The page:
A 2011 study found that students who had taken part in an SEL program saw an average achievement gain of 11 percentage points, while incidents of misbehavior declined by 28 percent. Other studies have found that SEL can help boost students’ resilience, among other skills — which is particularly important for students with special needs.
“We are hearing a lot about resilience in education right now,” Toben said. “What we really mean is helping students deal with disappointments, whether it’s disappointment about how a test turned out, or disappointment in a relationship that is changing. Whatever it may be, social and emotional learning can go a long way in shifting a student’s perspective.”
During the webinar, Toben outlined the five key areas of social and emotional competency: self-awareness, or the ability to recognize feelings as they are occurring; self-management, which is the ability to manage emotions, such as calming down or delaying gratification; social awareness, or the ability to sense what others are feeling; relationship skills, such as cooperation and negotiation; and effective decision-making.
Finding a meaningful and effective way of teaching these skills is the focus of Hawkins’ new company, called If You Can, which hopes to bring a game-based approach to learning social and emotional skills.
“This is a very powerful form of attention, because there is an almost immediate feedback loop,” he said. “Any time you are playing a game, it’s a fundamentally interactive medium.”
The company’s first product is a game for the iPhone, iPad, and iPod Touch called IF…The Emotional IQ Game.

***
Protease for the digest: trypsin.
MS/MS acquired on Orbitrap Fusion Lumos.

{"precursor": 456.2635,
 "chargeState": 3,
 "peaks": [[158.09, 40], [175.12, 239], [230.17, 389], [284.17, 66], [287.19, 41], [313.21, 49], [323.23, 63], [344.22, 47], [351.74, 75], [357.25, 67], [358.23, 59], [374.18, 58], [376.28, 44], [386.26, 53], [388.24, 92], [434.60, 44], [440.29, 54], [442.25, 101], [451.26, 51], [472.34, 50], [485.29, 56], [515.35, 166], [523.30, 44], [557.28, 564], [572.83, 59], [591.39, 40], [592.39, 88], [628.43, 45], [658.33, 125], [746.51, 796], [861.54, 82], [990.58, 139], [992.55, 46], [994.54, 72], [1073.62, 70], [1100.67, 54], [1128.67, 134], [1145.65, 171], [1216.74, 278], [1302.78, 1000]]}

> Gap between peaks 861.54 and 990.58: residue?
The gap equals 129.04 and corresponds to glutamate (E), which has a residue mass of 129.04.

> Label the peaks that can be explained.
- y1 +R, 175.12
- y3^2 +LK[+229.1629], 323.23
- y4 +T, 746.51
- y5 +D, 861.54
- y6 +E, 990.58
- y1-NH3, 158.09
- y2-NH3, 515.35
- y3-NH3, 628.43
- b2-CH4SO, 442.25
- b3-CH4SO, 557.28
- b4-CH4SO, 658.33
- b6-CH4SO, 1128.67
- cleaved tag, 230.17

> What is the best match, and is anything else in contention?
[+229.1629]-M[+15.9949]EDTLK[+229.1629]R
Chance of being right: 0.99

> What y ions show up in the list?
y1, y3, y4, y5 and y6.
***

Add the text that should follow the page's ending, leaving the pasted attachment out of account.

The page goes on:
Inspired by the poem “If” by Rudyard Kipling, IF… is an adventure game for children ages 6-12. It takes students on a quest that promotes positive social behavior and helps them manage emotions such as stress, anxiety, anger, sadness, and frustration.
As students complete various missions, they are asked to think about and make choices related to SEL skills such as active listening, gratitude, compassion, forgiveness, and resilience. For each choice the student makes, the game assesses their SEL progress for parents and teachers to see.
“Science has found that when information is presented in the context of a narrative, [students] are more likely to remember it than if they are just given a list of facts,” Hawkins said. “So this is a very powerful medium, and of course anything you are doing in the game is self-paced. You can loop back and repeat things, or move forward if you want.”
Toben and other SEL experts consulted on the design the game. It includes 12 chapters that cover 20 teaching objectives spanning the five main areas of SEL.
The game is something that children with any kind of special needs “can manage and do independently, which is very empowering,” Hawkins said. “We went out of our way to make a game that is very easy to operate.” Because it is played in a safe, private environment, he said, it offers a “supportive way to help build confidence.”
Dennis Pierce is a freelance writer who has been reporting on education and technology. for more than 17 years. Dennis can be reached at firstname.lastname@example.org.